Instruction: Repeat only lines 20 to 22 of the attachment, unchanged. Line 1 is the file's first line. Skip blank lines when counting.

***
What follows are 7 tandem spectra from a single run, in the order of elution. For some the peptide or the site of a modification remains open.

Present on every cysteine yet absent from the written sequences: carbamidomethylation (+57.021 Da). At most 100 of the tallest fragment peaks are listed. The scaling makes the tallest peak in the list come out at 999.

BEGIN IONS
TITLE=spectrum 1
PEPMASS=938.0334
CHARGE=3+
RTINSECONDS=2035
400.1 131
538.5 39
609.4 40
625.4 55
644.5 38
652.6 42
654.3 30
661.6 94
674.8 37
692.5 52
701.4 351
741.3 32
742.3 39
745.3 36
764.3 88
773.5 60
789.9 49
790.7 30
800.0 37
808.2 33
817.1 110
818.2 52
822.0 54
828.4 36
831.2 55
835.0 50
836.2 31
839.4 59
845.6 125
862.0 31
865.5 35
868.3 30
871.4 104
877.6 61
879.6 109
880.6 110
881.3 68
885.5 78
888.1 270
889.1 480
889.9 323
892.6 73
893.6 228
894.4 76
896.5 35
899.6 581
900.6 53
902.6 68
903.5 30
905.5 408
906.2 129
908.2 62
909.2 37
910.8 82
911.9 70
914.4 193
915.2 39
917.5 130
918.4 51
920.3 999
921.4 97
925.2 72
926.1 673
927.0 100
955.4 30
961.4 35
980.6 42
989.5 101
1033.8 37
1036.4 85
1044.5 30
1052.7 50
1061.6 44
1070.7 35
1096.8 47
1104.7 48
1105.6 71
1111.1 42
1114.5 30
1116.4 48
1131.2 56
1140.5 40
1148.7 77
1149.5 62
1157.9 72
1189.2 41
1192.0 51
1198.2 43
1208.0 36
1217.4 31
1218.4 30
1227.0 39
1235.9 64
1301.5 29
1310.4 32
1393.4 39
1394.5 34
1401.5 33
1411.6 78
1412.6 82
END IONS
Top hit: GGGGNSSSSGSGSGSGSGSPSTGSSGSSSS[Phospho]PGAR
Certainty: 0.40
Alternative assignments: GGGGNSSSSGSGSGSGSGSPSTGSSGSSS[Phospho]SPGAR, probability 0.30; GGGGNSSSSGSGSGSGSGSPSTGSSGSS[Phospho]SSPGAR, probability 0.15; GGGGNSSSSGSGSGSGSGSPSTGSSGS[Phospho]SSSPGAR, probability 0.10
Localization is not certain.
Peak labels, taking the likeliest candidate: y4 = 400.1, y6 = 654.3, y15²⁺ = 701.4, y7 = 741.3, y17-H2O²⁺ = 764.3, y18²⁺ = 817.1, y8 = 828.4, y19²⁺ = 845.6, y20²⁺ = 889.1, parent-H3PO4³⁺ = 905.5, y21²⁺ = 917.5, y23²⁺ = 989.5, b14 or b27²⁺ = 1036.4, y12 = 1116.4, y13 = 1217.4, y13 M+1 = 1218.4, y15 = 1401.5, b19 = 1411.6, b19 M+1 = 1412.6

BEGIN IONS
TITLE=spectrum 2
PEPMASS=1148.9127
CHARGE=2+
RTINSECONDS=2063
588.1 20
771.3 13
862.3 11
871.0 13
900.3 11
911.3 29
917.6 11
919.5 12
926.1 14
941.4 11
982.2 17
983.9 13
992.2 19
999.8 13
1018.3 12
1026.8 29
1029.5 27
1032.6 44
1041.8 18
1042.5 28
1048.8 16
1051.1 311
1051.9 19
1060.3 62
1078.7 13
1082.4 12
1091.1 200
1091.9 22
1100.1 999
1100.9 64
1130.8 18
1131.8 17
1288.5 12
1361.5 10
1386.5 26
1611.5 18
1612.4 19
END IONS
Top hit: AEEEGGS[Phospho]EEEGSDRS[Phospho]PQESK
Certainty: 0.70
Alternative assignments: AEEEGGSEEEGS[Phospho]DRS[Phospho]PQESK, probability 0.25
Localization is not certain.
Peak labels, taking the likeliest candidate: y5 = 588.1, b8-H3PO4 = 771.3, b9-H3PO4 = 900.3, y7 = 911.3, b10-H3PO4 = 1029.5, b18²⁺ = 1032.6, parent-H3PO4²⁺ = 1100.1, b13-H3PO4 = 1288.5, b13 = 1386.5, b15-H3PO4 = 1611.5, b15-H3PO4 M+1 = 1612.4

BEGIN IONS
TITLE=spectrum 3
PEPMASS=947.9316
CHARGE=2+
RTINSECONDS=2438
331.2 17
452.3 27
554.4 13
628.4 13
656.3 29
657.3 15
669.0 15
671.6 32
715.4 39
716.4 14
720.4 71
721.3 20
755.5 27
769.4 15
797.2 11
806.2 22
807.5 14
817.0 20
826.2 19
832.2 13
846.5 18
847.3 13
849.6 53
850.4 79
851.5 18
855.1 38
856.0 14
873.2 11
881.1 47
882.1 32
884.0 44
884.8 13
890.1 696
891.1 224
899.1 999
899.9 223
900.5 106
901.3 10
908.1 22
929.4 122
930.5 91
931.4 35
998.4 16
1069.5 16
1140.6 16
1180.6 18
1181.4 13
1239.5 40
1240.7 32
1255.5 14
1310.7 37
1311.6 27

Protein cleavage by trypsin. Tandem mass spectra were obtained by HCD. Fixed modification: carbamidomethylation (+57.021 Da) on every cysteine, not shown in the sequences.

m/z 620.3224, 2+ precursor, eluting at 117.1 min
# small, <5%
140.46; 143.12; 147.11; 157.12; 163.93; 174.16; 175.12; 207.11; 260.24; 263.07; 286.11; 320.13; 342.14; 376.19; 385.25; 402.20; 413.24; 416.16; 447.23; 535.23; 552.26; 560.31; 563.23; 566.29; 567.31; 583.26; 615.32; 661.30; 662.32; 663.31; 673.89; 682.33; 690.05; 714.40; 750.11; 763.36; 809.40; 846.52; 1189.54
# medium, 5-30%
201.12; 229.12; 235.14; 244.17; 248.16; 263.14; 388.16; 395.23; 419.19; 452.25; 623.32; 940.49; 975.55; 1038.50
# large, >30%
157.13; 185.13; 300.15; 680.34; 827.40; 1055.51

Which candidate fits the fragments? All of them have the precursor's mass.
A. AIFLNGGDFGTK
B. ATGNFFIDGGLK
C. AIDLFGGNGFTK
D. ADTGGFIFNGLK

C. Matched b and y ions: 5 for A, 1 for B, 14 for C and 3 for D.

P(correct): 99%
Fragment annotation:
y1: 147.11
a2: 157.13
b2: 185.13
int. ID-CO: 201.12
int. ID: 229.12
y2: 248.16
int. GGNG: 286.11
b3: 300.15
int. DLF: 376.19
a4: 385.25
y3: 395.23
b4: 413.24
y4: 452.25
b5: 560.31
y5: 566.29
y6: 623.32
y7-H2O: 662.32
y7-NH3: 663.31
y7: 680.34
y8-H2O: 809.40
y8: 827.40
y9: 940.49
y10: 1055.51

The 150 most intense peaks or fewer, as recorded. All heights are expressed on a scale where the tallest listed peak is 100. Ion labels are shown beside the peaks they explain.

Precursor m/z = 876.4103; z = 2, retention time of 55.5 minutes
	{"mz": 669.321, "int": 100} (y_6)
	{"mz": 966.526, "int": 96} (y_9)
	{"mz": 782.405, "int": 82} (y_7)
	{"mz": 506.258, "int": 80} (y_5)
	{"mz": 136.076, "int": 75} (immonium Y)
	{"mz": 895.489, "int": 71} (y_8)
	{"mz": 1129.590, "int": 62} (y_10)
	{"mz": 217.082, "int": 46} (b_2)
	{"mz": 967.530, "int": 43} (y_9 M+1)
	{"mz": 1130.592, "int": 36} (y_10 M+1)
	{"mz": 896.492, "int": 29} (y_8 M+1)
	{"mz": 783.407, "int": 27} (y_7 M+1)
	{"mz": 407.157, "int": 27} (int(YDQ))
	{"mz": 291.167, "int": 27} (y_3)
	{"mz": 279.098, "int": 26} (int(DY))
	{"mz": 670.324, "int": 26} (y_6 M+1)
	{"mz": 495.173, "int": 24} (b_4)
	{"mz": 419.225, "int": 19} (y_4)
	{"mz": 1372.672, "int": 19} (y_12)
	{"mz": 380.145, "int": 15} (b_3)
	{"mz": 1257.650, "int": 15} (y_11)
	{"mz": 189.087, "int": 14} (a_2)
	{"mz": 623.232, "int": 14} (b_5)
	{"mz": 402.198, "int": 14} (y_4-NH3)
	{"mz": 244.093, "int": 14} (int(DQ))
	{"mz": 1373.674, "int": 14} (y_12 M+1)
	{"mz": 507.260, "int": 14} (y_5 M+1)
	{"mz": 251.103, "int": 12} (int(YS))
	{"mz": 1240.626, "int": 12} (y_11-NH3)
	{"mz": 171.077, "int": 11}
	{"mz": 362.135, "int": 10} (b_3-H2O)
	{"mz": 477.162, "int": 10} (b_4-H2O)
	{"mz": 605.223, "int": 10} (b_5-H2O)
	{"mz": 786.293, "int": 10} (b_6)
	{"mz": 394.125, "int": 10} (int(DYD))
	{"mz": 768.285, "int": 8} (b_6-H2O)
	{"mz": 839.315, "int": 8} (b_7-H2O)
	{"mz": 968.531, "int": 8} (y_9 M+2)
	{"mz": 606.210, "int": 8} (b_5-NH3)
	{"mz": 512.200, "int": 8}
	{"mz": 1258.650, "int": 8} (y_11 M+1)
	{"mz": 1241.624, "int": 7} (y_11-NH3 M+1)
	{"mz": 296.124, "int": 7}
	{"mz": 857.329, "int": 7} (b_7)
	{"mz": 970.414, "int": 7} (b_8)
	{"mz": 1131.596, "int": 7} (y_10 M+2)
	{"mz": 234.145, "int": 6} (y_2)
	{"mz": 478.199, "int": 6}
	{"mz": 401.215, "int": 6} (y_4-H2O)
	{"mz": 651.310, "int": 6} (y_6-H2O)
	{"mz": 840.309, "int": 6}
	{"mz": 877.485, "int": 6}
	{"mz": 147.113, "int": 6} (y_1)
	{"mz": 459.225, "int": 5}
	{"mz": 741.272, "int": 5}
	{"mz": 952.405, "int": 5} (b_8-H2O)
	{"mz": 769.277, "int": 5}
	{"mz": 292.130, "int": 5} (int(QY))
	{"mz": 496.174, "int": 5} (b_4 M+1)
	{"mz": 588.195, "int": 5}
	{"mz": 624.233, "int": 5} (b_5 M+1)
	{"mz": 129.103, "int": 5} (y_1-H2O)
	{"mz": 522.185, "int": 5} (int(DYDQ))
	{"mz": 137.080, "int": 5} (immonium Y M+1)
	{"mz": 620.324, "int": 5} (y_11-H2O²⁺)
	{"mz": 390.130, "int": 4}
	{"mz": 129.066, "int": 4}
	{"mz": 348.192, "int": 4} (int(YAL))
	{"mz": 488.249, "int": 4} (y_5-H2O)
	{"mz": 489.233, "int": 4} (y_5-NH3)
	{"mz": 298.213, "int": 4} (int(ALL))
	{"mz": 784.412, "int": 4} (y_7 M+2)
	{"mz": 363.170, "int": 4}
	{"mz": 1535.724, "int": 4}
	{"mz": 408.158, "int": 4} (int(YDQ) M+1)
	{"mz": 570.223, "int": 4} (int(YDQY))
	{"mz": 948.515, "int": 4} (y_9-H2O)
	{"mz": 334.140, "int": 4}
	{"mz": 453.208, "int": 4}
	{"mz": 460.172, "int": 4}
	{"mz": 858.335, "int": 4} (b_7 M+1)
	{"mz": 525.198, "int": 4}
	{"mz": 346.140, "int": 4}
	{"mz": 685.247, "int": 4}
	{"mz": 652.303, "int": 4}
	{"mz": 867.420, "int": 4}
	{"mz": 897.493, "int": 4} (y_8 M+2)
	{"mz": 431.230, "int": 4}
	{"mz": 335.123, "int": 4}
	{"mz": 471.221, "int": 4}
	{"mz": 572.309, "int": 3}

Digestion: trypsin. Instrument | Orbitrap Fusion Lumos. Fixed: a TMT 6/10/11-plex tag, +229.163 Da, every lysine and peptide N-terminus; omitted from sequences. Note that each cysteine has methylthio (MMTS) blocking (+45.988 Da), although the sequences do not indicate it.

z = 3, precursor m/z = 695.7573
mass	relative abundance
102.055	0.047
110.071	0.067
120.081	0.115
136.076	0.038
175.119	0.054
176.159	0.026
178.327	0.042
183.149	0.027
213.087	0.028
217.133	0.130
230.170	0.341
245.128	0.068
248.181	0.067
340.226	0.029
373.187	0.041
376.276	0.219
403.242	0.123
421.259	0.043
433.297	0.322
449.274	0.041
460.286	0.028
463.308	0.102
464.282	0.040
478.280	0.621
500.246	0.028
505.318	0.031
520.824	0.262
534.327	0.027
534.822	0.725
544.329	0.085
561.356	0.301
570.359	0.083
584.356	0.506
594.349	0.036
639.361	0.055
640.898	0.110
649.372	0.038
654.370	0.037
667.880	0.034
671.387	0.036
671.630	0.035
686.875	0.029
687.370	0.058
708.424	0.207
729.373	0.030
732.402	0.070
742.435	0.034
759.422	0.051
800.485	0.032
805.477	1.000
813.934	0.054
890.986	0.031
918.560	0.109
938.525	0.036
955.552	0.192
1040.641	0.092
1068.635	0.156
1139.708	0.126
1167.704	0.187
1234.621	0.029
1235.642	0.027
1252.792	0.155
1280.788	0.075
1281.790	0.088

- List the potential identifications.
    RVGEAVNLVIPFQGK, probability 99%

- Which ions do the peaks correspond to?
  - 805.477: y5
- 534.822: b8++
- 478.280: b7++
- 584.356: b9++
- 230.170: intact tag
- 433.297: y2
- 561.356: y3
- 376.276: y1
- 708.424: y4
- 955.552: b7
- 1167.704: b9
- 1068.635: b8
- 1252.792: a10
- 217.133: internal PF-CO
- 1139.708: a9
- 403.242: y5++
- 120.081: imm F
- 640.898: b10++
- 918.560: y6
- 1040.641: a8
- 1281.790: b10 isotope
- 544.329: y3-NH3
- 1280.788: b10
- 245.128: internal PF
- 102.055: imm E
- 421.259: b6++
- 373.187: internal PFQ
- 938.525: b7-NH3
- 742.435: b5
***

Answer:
742.3 39
745.3 36
764.3 88